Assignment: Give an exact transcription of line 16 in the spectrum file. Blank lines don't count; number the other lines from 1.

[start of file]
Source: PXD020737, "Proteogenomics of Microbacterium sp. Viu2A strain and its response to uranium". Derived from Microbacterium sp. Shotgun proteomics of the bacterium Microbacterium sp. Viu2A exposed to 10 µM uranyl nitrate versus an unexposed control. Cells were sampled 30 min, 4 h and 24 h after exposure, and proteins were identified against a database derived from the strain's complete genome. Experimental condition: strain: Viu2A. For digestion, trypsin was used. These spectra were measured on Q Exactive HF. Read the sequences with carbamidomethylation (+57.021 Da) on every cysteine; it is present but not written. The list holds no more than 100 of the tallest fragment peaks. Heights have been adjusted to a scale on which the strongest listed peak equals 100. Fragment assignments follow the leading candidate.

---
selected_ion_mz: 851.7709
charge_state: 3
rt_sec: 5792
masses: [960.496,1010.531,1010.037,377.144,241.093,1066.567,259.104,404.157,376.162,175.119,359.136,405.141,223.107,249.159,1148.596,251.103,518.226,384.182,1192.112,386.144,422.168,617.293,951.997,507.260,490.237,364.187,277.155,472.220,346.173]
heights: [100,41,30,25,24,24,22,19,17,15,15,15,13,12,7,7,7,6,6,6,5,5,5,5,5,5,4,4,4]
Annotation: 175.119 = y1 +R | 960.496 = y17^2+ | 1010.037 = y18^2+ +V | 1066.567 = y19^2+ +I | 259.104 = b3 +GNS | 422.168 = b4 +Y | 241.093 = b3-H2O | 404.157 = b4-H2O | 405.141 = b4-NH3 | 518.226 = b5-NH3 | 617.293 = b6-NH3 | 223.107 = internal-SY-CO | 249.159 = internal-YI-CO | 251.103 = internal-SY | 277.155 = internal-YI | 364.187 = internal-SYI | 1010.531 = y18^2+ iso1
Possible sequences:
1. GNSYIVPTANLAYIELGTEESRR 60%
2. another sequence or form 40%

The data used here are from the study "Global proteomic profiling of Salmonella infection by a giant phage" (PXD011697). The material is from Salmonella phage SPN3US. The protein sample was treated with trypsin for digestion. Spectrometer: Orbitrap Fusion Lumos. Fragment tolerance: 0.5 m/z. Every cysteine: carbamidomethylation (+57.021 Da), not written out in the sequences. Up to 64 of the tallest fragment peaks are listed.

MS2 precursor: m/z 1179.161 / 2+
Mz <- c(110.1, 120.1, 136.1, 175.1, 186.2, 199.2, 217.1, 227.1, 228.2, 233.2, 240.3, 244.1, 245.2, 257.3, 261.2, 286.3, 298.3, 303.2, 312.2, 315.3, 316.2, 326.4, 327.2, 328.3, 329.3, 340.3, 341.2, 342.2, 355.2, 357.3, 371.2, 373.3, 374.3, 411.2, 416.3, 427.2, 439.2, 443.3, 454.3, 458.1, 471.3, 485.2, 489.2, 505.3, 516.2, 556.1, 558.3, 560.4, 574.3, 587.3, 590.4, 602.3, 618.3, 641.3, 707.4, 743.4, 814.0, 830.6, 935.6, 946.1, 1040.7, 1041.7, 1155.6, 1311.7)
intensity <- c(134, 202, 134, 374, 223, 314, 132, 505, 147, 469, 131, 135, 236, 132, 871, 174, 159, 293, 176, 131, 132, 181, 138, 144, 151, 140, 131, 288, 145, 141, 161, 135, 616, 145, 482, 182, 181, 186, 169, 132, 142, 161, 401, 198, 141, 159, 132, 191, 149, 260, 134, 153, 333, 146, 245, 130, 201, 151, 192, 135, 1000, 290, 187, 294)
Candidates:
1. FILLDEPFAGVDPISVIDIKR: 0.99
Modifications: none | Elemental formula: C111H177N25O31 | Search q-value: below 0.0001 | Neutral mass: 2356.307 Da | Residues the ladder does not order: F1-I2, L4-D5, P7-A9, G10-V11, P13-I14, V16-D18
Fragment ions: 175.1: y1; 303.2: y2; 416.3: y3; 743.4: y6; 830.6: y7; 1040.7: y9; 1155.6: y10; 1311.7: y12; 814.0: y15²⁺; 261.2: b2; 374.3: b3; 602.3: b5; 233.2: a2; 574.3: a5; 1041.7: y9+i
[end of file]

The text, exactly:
Candidates: